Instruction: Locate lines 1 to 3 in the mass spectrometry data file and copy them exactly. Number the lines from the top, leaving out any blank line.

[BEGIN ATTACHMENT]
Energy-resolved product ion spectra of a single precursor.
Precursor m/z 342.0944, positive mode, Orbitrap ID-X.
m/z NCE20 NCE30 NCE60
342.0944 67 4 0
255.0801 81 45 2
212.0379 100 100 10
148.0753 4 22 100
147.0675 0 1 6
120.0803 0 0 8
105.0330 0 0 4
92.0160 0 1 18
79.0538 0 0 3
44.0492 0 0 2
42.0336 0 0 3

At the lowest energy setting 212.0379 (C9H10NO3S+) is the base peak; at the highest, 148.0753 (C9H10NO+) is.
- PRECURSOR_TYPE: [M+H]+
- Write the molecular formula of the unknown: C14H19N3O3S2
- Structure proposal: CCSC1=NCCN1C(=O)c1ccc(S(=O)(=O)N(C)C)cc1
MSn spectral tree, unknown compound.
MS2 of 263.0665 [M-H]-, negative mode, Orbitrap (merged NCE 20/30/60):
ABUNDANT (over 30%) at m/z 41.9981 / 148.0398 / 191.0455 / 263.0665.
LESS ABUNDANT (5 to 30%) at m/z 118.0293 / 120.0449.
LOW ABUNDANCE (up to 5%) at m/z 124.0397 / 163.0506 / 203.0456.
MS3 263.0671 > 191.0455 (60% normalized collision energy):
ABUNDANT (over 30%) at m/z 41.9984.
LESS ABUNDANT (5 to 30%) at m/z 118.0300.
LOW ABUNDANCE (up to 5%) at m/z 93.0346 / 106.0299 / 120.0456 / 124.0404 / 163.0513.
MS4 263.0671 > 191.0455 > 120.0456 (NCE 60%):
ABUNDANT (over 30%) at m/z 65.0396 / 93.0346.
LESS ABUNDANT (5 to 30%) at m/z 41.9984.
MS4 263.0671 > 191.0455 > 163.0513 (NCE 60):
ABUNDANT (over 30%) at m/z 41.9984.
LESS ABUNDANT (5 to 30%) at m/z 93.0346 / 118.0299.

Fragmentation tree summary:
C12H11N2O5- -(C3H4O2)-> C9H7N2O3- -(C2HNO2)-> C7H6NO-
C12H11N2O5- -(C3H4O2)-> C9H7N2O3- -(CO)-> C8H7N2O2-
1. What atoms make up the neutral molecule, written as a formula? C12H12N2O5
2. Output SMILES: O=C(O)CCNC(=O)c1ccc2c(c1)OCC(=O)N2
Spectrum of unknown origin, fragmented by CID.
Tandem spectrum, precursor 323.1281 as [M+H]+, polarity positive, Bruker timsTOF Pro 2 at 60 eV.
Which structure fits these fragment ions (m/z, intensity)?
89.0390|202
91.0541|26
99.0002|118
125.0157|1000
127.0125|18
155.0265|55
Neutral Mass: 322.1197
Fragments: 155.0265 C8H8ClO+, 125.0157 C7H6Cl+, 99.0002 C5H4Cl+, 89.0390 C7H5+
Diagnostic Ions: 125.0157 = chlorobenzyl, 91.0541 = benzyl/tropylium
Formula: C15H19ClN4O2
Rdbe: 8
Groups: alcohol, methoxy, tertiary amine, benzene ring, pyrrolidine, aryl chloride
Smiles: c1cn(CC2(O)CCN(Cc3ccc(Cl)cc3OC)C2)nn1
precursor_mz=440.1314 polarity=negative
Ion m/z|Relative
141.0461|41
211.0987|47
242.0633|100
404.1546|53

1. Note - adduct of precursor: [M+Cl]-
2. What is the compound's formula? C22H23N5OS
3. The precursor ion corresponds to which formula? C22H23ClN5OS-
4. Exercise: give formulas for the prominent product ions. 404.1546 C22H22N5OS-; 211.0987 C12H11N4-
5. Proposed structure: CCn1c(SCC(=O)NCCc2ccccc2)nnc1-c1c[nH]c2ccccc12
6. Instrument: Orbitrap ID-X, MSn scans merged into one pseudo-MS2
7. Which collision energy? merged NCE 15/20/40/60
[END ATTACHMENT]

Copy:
Energy-resolved product ion spectra of a single precursor.
Precursor m/z 342.0944, positive mode, Orbitrap ID-X.
m/z NCE20 NCE30 NCE60